In their forthcoming performance at Southbank Centre Anneke Scott and Kathryn Cok will present an exciting and dramatic programme of late classical music for natural horn and fortepiano. We catch up with them in advance of the concert on 5th March.
How did you first meet and what brought you together as musicians?
The first time we met would have been with the European Union Baroque Orchestra around the turn of the millennium. EUBO was giving a series of concerts marking the new year in Madeira, which in keeping with the celebratory mood of the season included a number of larger festive works such as Handel’s Music for the Royal Fireworks and Bach’s Christmas Oratorio. Over the next few years we found us working on a number of chamber music projects including most notably The Etesian Ensemble. Quite often we would include duo sonatas in programmes so we started exploring a lot of the repertoire for natural horn and fortepiano which led to us performing on a regular basis as a duo.
What are you particularly looking forward to about your forthcoming performance at Southbank Centre?
The Southbank Centre is such an iconic building and such a major venue in the UK arts scene that it’s always a joy to play there. It’s been fascinating to see the area change over the last few years. The redevelopment in 200? seemed to bring a lot more people into the area and has changed the energy of the place. It feels much more of a bustling hub now.
Is there a piece of music you would pick out as one of the ‘best’ works ever written?
Anneke: I keep on coming back to Beethoven. I adore the way he seems to be testing music to its extremes. I’d probably have to go for the Eroica, but symphony no. 7 or even no. 8 comes close.”
And is there a work that is for you, emotionally, especially important?
Anneke: Funnily enough – I would go for the works of Delius. One of the first albums I had (it was a cassette which dates it pretty accurately) was a tape of Delius orchestral works. I just need to hear a few bars of “On hearing the first cuckoo in spring” and it brings back very vivid memories of my childhood.”
If you could programme your ideal Southbank Centre show, which artists (living or dead) would you bring together?
Anneke: “I would love to invite the Dresden Court Orchestra circa 1720 to come and play. The musicians they had were cutting edge and creating wonderfully colourful works, really pushing the boundaries of technique. The works of Zelenka, Heinichen etc. For horn players this looks like one of the first places to use hand technique (the technique of manipulating the right hand in the bell of the instrument, creating notes from outside the harmonic series) and it would be fascinating to hear what the Dresden players were capable of. A lot of this music is highly inventive in its scoring – exploring the colours available, especially with new wind instruments – but the virtuosity required never overshadows the beauty of the music.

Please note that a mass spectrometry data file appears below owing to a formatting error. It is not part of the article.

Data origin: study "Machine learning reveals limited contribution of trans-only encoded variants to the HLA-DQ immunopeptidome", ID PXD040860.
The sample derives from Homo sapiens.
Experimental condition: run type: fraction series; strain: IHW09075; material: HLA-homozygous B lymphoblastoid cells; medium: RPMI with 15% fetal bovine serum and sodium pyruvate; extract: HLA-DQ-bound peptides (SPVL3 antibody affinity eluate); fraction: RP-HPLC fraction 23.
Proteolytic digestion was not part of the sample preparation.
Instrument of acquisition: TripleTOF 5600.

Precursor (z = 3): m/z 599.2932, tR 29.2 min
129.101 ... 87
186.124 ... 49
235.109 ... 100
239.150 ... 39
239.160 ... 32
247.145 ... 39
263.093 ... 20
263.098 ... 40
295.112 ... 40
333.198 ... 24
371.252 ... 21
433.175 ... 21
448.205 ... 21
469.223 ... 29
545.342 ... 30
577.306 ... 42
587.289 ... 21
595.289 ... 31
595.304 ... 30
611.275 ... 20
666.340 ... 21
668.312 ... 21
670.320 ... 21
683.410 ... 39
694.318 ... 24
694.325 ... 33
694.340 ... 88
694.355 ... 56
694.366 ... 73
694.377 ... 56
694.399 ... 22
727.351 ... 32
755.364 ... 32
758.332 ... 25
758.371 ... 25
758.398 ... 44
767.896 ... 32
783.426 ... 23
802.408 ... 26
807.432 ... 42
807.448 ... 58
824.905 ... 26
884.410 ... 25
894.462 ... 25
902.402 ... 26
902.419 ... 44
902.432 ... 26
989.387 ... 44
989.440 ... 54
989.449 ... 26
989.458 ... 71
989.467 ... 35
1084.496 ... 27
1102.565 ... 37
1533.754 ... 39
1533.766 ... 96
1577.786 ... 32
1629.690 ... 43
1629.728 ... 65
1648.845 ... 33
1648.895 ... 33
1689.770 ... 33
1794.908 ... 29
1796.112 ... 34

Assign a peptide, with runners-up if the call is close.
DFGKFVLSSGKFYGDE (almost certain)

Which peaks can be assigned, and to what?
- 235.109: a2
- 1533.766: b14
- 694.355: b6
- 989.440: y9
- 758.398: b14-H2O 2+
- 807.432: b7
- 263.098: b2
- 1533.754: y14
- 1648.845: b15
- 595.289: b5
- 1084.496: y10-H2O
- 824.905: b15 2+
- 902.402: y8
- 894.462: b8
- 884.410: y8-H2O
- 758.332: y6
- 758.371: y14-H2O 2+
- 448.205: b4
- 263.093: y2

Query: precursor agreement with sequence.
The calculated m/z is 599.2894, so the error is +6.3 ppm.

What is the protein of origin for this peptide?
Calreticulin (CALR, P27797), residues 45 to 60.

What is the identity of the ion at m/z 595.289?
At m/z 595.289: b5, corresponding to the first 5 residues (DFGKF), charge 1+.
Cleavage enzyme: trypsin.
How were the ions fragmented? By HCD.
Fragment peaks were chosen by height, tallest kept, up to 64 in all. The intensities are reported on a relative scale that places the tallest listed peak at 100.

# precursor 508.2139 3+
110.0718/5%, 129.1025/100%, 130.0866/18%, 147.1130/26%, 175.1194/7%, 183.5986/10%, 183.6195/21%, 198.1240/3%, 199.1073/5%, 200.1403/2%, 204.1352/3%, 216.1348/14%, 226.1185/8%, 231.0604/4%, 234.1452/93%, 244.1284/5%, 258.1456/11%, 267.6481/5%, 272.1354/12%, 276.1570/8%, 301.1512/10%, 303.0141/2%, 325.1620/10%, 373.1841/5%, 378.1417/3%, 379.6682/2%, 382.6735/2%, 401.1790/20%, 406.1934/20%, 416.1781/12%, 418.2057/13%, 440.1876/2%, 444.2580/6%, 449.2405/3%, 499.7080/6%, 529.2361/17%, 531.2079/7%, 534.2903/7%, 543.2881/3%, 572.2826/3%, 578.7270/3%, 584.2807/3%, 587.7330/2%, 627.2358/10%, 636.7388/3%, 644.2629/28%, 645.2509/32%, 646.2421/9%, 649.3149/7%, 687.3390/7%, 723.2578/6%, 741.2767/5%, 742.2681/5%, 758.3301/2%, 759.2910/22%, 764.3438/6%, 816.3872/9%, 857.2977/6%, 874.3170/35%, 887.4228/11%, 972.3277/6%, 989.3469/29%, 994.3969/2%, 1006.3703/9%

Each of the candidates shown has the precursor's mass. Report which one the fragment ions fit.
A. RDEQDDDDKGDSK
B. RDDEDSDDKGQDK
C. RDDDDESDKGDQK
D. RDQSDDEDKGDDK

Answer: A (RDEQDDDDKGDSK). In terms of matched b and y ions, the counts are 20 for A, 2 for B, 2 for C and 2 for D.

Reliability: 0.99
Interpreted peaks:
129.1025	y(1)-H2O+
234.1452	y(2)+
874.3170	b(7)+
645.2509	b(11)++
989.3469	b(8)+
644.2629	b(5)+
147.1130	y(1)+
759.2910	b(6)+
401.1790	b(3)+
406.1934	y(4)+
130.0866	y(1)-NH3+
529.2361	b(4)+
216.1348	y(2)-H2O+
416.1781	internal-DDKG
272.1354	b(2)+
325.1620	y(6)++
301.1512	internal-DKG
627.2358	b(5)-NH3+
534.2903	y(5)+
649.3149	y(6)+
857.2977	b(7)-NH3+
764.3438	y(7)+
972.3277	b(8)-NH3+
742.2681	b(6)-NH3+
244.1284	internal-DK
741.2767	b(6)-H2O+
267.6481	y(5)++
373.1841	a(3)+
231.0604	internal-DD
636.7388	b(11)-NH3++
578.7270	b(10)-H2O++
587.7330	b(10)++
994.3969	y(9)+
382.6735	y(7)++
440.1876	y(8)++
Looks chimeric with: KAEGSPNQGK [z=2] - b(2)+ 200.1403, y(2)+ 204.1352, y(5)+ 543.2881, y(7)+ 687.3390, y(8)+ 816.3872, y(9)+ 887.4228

What is the most played piece of music on your mp3 player or in your CD collection?
Anneke: I don’t think a week goes by without me listening to Anner Bylsma and Jos van Immersel’s recording of the Beethoven cello sonatas. I’ve always been a big fan of Bylsma and discovered his recordings when first learning the Beethoven Op.17 Sonata for horn and fortepiano as I had wanted to listen to interpretations of Beethoven’s music whilst avoiding listening to too many horn players! The other favourite at the moment is a newish album by a Scottish group – Concerto Caledonia – called “Revenge of the Folk-Singers”. This group, and this disc, defy categorisation, eclectic doesn’t really cover it, but this album is breath-takingly beautiful.
Kathryn: Phillipe Herreweghe’s recording of the Bach Easter Oratorio. I first heard it years ago when I was a student in New York. I had been playing a concert and was staying at someone’s house and afterwards they had put this recording on. It was the first time I heard it and it immediately grabbed me and has remained a firm favourite to this day.
Do you have any strange rituals you carry out before or after you perform?
Anneke: ”One thing which sometimes might be a little distracting for audiences is the necessity for horn players to be emptying their instruments of water. Often people think this is spit! Musical instruments are sensitive to temperature and humidity, and period instruments sometimes mores so – so for example audiences at our concert may see Edmund Pickering, the fortepiano tuner, retuning the fortepiano before the concert or in the interval. As horn players are basically blowing hot air into metal tubing which is often of a lower temperature the water in out breath condenses and leads to a build of water in the instrument. This can effect the sound of the instrument, making a popping sound, so we try and ensure that we drain any water as often as possible. With the many curls of the natural horn this can be tricky. One thing that helps is trying to make sure the instrument is “warmed up” before we go on stage so before a performance you’ll often catch me not playing, but blowing air into the instrument instead.
For more info or to buy tickets for Anneke Scott & Kathryn Cok, click here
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